After my post on the basic process of an Institute of Medicine study, I received a number of questions in the comments and on Phoenix Rising about the definition of “conflict of interest” as distinguished from “bias.” I reached out to the IOM for more information, and they provided me with a copy of their conflict of interest policy. It’s long and a bit technical, so I’ve done my best to distill and explain it here. Disclaimer: I am not an expert, so this article reflects my understanding of the policy and its application. Please do not assume that my understanding is completely correct.
Why Does Conflict of Interest Matter?
The Institute of Medicine (and the other National Academies) pay attention to conflicts of interest for two major reasons: it is required by law and it affects the Institute’s credibility.
The Federal Advisory Committee Act prohibits any U.S. government agency from using recommendations from committees created by the IOM at the request of the government unless certain conditions are met, including several conditions regarding committee membership. First, no individual can have a conflict of interest relevant to the committee (with one exception explained below). Second, the committee membership must be fairly balanced. Third, the final report must be the result of the IOM’s independent judgment. In order for HHS to use the IOM’s conclusions on a clinical case definition for ME/CFS, the IOM has to ensure that these conditions were fulfilled, including no conflicts of interest among the committee members.
The IOM also recognizes that its credibility and the competence of its reports depend on a process free from conflicts of interest. In order for a report to be broadly accepted, it must not only be of the highest quality but must also be “the result of a process that is fairly balanced . . . and free of any significant conflict of interest.” (page 1) This is already an issue for the ME/CFS study. The predicted competence and balance of the panel members has been a significant contributing factor to the protests against the contract. The IOM recognizes that allegations of conflict of interest or a lack of balance will undermine a committee’s conclusions, even if those conclusions are correct. Thus, the IOM pays careful attention to conflicts of interest throughout the committee process.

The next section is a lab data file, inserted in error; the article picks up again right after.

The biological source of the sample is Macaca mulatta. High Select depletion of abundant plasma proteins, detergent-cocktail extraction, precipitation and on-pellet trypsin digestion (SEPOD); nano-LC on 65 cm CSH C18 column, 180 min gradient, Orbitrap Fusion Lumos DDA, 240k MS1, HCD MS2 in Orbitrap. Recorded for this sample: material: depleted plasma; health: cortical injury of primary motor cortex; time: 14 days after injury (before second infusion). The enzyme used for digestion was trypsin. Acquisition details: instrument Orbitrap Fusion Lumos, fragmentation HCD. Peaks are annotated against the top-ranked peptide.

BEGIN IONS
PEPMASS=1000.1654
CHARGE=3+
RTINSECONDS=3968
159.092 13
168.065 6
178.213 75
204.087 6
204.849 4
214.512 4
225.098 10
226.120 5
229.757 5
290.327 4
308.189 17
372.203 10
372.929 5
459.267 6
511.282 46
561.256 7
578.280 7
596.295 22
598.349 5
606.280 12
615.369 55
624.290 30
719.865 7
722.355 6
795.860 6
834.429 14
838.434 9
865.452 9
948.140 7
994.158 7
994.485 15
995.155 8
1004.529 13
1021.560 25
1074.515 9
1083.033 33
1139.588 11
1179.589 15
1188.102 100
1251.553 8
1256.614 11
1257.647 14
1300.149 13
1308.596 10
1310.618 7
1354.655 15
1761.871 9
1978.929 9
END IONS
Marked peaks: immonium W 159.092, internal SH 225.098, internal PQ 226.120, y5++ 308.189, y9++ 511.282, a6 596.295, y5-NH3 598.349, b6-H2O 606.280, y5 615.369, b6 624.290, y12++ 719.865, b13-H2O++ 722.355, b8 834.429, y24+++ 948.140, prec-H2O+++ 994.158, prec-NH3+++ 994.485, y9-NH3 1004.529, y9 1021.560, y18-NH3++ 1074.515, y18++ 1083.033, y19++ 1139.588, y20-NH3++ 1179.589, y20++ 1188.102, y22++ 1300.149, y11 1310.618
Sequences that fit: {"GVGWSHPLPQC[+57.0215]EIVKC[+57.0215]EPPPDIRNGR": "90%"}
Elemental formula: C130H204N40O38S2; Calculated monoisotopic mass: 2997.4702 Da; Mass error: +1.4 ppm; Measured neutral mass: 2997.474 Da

What Is A Conflict of Interest?
Some of the concern over selection of ME/CFS panel members stems from confusion about what exactly constitutes a conflict of interest. The IOM policy covers this in detail. Here is the key definition:
For this purpose, the term “conflict of interest” means any financial or other interest which conflicts with the service of the individual because it (1) could significantly impair the individual’s objectivity or (2) could create an unfair competitive advantage for any person or organization. (page 4)
There are several other important factors in the assessment of conflict of interest, and the IOM policy covers this at length (see pages 4 and 9, particularly). I think this list is a fair summary:
- A conflict of interest is usually a financial interest.
- This applies not only to the individual’s financial interests, but also the interest of others like family members.
- This applies only to current interests. It does not apply to past or possible future interests.
- Conflict of interest must be determined on a case by case basis.
- A bias or point of view is usually not a conflict of interest.
There is one exception to this conflict of interest policy. A person might be allowed to serve on a panel if he/she has knowledge that is particularly valuable to the committee and no comparable person without a conflict can be found. The determination of whether the conflict is unavoidable is made at the Academy executive level, and must be disclosed to the public. (page 8)
Conflicts of interest are assessed in multiple ways by staff and the committee members both before and throughout the study. The goal of all these procedures is to identify “whether an individual . . . has identifiable interests that could be directly affected by the outcome of the project activities of the committee”. (page 9)
What Is Bias?
“The term ‘conflict of interest’ means something more than individual bias.” (page 4) This is an extremely important point to understand. Many of the questions and concerns advocates have raised about the IOM committee relate to the significance of bias. According to the IOM policy, the existence of a bias or point of view does not automatically disqualify someone from serving on a committee.
Bias is usually related to a person’s views or positions that “are largely intellectually motivated or that arise from the close identification or association of an individual with a particular point of view”. (page 3) Researchers or clinicians who have expressed support for the Canadian Consensus Criteria (or other ME/CFS definitions) would generally fall into this category, and are not automatically disqualified. In fact, the IOM policy recognizes that it may be necessary to appoint committee members with potential bias in order to ensure that the committee is fully competent and balanced.